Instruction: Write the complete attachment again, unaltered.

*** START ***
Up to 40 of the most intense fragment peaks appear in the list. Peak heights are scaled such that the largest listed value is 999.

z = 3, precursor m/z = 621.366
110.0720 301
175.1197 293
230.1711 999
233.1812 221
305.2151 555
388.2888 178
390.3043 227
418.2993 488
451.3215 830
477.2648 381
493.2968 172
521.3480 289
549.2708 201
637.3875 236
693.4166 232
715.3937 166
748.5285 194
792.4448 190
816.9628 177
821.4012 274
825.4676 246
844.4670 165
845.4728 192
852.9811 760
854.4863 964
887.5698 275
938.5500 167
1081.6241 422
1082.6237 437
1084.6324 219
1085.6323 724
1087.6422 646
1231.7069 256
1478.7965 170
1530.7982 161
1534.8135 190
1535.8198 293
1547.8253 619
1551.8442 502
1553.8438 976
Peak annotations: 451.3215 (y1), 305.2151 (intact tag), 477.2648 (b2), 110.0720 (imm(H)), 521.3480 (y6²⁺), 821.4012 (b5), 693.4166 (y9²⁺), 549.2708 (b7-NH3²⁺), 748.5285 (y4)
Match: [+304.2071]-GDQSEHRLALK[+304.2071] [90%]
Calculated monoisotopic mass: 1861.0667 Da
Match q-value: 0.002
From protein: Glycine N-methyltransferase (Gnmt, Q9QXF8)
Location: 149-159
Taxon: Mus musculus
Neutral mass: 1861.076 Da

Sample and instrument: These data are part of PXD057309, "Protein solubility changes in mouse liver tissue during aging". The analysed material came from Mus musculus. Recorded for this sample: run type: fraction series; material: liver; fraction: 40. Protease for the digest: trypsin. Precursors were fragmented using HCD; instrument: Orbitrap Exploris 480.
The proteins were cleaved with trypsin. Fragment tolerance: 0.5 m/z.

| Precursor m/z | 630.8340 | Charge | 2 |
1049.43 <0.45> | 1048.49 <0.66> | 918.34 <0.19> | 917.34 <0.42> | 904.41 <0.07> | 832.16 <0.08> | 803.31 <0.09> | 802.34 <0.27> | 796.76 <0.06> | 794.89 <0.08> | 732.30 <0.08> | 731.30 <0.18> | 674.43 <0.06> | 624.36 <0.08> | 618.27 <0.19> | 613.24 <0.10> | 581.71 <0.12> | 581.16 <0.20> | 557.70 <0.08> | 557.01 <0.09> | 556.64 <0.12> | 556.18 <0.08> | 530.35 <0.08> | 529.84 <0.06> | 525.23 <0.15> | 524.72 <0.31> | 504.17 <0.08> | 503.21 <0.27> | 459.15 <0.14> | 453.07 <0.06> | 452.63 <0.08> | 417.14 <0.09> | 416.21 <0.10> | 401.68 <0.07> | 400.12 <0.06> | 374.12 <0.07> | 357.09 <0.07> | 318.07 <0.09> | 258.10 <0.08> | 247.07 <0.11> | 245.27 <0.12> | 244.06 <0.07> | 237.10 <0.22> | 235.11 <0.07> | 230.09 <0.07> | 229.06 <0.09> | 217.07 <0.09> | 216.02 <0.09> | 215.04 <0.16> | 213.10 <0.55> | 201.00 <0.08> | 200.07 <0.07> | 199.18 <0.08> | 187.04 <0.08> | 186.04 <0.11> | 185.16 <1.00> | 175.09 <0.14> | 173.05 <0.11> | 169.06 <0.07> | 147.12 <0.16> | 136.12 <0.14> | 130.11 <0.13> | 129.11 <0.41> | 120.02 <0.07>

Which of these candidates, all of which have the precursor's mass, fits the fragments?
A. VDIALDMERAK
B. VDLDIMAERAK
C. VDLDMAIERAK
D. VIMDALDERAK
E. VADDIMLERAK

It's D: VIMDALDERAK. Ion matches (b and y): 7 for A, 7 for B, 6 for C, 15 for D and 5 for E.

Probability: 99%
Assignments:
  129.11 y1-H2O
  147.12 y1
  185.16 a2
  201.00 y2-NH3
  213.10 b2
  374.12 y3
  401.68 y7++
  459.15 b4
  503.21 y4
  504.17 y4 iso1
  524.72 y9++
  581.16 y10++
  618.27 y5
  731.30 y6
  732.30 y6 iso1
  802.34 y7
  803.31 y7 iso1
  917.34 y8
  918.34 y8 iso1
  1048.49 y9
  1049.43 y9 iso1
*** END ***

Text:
Up to 40 of the most intense fragment peaks appear in the list. Peak heights are scaled such that the largest listed value is 999.

z = 3, precursor m/z = 621.366
110.0720 301
175.1197 293
230.1711 999
233.1812 221
305.2151 555
388.2888 178
390.3043 227
418.2993 488
451.3215 830
477.2648 381
493.2968 172
521.3480 289
549.2708 201
637.3875 236
693.4166 232
715.3937 166
748.5285 194
792.4448 190
816.9628 177
821.4012 274
825.4676 246
844.4670 165
845.4728 192
852.9811 760
854.4863 964
887.5698 275
938.5500 167
1081.6241 422
1082.6237 437
1084.6324 219
1085.6323 724
1087.6422 646
1231.7069 256
1478.7965 170
1530.7982 161
1534.8135 190
1535.8198 293
1547.8253 619
1551.8442 502
1553.8438 976
Peak annotations: 451.3215 (y1), 305.2151 (intact tag), 477.2648 (b2), 110.0720 (imm(H)), 521.3480 (y6²⁺), 821.4012 (b5), 693.4166 (y9²⁺), 549.2708 (b7-NH3²⁺), 748.5285 (y4)
Match: [+304.2071]-GDQSEHRLALK[+304.2071] [90%]
Calculated monoisotopic mass: 1861.0667 Da
Match q-value: 0.002
From protein: Glycine N-methyltransferase (Gnmt, Q9QXF8)
Location: 149-159
Taxon: Mus musculus
Neutral mass: 1861.076 Da

Sample and instrument: These data are part of PXD057309, "Protein solubility changes in mouse liver tissue during aging". The analysed material came from Mus musculus. Recorded for this sample: run type: fraction series; material: liver; fraction: 40. Protease for the digest: trypsin. Precursors were fragmented using HCD; instrument: Orbitrap Exploris 480.
The proteins were cleaved with trypsin. Fragment tolerance: 0.5 m/z.

| Precursor m/z | 630.8340 | Charge | 2 |
1049.43 <0.45> | 1048.49 <0.66> | 918.34 <0.19> | 917.34 <0.42> | 904.41 <0.07> | 832.16 <0.08> | 803.31 <0.09> | 802.34 <0.27> | 796.76 <0.06> | 794.89 <0.08> | 732.30 <0.08> | 731.30 <0.18> | 674.43 <0.06> | 624.36 <0.08> | 618.27 <0.19> | 613.24 <0.10> | 581.71 <0.12> | 581.16 <0.20> | 557.70 <0.08> | 557.01 <0.09> | 556.64 <0.12> | 556.18 <0.08> | 530.35 <0.08> | 529.84 <0.06> | 525.23 <0.15> | 524.72 <0.31> | 504.17 <0.08> | 503.21 <0.27> | 459.15 <0.14> | 453.07 <0.06> | 452.63 <0.08> | 417.14 <0.09> | 416.21 <0.10> | 401.68 <0.07> | 400.12 <0.06> | 374.12 <0.07> | 357.09 <0.07> | 318.07 <0.09> | 258.10 <0.08> | 247.07 <0.11> | 245.27 <0.12> | 244.06 <0.07> | 237.10 <0.22> | 235.11 <0.07> | 230.09 <0.07> | 229.06 <0.09> | 217.07 <0.09> | 216.02 <0.09> | 215.04 <0.16> | 213.10 <0.55> | 201.00 <0.08> | 200.07 <0.07> | 199.18 <0.08> | 187.04 <0.08> | 186.04 <0.11> | 185.16 <1.00> | 175.09 <0.14> | 173.05 <0.11> | 169.06 <0.07> | 147.12 <0.16> | 136.12 <0.14> | 130.11 <0.13> | 129.11 <0.41> | 120.02 <0.07>

Which of these candidates, all of which have the precursor's mass, fits the fragments?
A. VDIALDMERAK
B. VDLDIMAERAK
C. VDLDMAIERAK
D. VIMDALDERAK
E. VADDIMLERAK

It's D: VIMDALDERAK. Ion matches (b and y): 7 for A, 7 for B, 6 for C, 15 for D and 5 for E.

Probability: 99%
Assignments:
  129.11 y1-H2O
  147.12 y1
  185.16 a2
  201.00 y2-NH3
  213.10 b2
  374.12 y3
  401.68 y7++
  459.15 b4
  503.21 y4
  504.17 y4 iso1
  524.72 y9++
  581.16 y10++
  618.27 y5
  731.30 y6
  732.30 y6 iso1
  802.34 y7
  803.31 y7 iso1
  917.34 y8
  918.34 y8 iso1
  1048.49 y9
  1049.43 y9 iso1